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The impact of catering incentives on the dividend policy: evidence from Turkish firms

The impact of catering incentives on the dividend policy: evidence from Turkish firms The purpose of this paper is to empirically analyse the propensity to pay dividends and investigate whether the catering theory is valid in an emerging market.Design/methodology/approachThe sample of this study comprises listed firms on the stock market of Turkey, Borsa Istanbul, with 2,438 observations during the period 1999–2015. In line with previous studies in the literature, appropriate control variables are used that may have an impact on Turkish firms' dividend policy. Control variables are examined in the likelihood of paying dividends by using Fama–Macbeth (1973) style cross-sectional logistic regressions. In addition, the linkage between the dividend premium and the propensity to pay is revealed to test the validity of the catering theory.FindingsThe findings of the study confirm the tenets of the catering theory for Turkey. When a positive dividend premium exists, that is when investors demand dividend, firms cater them and distribute dividend; on the contrary, when there is no demand, firms prefer not to pay. The effect of catering incentives on the dividend policy provides useful information for managers because the catering theory claims that investors' demand for dividends has an impact on the valuation of firms.Originality/valueIn the aftermath of the 2001 financial crisis, Turkey implemented far-reaching reforms and policy initiatives to improve the efficiency of capital markets and to overcome the obstacles sourcing from their culture and civil law origin. With the adoption of these major economic and structural reforms, as a civil law origin country, Turkey has managed to ameliorate the protection of investors as in common law countries. Ferris et al. (2009) state that the catering theory is applicable to firms in common law countries but not in civil law countries. In addition, prior research is not so extensive regarding the impact of catering incentives on the dividend policy of firms in emerging markets. The results of the analyses suggest that the catering theory is valid for Turkey as a civil law origin emerging country, and to the best of authors' knowledge, this study is the first to test the catering theory in the Turkish capital markets. http://www.deepdyve.com/assets/images/DeepDyve-Logo-lg.png Managerial Finance Emerald Publishing

The impact of catering incentives on the dividend policy: evidence from Turkish firms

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Publisher
Emerald Publishing
Copyright
© Emerald Publishing Limited
ISSN
0307-4358
DOI
10.1108/mf-04-2020-0215
Publisher site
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Abstract

The purpose of this paper is to empirically analyse the propensity to pay dividends and investigate whether the catering theory is valid in an emerging market.Design/methodology/approachThe sample of this study comprises listed firms on the stock market of Turkey, Borsa Istanbul, with 2,438 observations during the period 1999–2015. In line with previous studies in the literature, appropriate control variables are used that may have an impact on Turkish firms' dividend policy. Control variables are examined in the likelihood of paying dividends by using Fama–Macbeth (1973) style cross-sectional logistic regressions. In addition, the linkage between the dividend premium and the propensity to pay is revealed to test the validity of the catering theory.FindingsThe findings of the study confirm the tenets of the catering theory for Turkey. When a positive dividend premium exists, that is when investors demand dividend, firms cater them and distribute dividend; on the contrary, when there is no demand, firms prefer not to pay. The effect of catering incentives on the dividend policy provides useful information for managers because the catering theory claims that investors' demand for dividends has an impact on the valuation of firms.Originality/valueIn the aftermath of the 2001 financial crisis, Turkey implemented far-reaching reforms and policy initiatives to improve the efficiency of capital markets and to overcome the obstacles sourcing from their culture and civil law origin. With the adoption of these major economic and structural reforms, as a civil law origin country, Turkey has managed to ameliorate the protection of investors as in common law countries. Ferris et al. (2009) state that the catering theory is applicable to firms in common law countries but not in civil law countries. In addition, prior research is not so extensive regarding the impact of catering incentives on the dividend policy of firms in emerging markets. The results of the analyses suggest that the catering theory is valid for Turkey as a civil law origin emerging country, and to the best of authors' knowledge, this study is the first to test the catering theory in the Turkish capital markets.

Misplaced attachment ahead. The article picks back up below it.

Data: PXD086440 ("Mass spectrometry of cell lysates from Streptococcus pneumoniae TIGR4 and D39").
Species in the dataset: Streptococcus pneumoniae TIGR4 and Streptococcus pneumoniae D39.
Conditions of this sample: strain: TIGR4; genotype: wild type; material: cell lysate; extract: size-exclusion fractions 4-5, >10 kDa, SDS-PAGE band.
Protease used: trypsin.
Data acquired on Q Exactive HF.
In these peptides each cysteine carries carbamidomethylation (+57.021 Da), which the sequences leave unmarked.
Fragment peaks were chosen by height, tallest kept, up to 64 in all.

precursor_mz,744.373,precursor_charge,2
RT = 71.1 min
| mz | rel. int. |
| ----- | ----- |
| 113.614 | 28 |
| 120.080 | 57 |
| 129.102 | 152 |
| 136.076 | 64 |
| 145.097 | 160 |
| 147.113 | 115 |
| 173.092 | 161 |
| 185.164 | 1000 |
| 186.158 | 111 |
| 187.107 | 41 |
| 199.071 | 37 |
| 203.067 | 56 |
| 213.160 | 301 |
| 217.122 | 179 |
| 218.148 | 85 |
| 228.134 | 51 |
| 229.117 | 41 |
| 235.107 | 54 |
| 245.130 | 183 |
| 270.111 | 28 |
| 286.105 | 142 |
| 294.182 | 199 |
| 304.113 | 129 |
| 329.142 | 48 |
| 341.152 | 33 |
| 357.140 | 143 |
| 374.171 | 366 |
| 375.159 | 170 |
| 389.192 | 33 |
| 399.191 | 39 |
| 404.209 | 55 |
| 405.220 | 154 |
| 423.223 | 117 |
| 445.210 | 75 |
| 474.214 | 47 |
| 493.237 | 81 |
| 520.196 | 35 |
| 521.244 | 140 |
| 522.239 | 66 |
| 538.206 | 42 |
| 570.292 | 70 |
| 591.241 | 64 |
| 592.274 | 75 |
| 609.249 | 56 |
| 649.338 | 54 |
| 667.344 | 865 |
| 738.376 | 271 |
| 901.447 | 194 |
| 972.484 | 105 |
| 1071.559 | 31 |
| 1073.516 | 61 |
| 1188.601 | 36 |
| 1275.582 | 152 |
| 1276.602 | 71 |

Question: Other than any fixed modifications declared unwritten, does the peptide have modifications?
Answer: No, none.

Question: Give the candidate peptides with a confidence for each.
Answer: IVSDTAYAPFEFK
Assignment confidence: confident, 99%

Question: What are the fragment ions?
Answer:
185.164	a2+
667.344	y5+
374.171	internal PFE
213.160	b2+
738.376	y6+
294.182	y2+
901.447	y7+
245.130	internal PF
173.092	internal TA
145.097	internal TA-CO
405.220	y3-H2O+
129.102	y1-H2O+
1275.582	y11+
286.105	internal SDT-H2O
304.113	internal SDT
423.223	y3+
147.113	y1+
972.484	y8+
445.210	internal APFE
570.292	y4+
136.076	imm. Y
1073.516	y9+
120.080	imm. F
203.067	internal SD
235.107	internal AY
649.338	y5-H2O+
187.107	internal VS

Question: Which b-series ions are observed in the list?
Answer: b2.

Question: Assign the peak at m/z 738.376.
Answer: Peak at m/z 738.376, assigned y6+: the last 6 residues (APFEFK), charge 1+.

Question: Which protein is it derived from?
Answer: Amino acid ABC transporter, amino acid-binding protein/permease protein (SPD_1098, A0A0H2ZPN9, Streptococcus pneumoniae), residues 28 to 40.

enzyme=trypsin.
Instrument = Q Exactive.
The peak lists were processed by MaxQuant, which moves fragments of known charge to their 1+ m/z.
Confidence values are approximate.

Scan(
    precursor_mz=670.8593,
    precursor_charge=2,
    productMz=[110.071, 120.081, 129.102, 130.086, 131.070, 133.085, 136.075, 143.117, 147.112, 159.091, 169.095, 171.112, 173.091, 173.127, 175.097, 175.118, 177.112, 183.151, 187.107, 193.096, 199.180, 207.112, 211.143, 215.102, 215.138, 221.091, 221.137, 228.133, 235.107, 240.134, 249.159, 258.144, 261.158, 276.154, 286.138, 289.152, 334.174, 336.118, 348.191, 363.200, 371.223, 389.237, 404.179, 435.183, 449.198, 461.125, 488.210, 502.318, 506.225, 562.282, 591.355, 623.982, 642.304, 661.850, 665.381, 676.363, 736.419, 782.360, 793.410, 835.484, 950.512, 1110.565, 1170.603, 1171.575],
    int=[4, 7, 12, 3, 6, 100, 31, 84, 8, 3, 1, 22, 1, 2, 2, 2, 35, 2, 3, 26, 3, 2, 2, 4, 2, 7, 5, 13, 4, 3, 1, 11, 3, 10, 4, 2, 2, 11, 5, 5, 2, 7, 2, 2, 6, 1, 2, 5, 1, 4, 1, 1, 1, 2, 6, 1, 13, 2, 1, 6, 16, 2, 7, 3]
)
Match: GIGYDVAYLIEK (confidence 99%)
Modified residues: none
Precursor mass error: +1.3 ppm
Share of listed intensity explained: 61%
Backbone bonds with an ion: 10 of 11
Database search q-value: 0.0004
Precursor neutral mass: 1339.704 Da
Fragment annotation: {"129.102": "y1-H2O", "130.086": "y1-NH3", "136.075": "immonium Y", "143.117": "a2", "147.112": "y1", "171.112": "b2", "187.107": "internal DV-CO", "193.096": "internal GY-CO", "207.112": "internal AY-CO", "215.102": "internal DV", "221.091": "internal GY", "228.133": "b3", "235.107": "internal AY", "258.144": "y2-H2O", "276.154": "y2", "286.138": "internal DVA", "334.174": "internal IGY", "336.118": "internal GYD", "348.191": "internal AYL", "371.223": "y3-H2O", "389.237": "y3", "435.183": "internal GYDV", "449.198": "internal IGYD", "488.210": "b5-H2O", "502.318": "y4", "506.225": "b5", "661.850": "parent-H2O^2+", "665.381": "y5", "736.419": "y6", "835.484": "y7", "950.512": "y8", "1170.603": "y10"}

Journal

Managerial FinanceEmerald Publishing

Published: Jun 29, 2021

Keywords: Dividend policy; Dividend premium; Propensity to pay; Catering; Turkey

References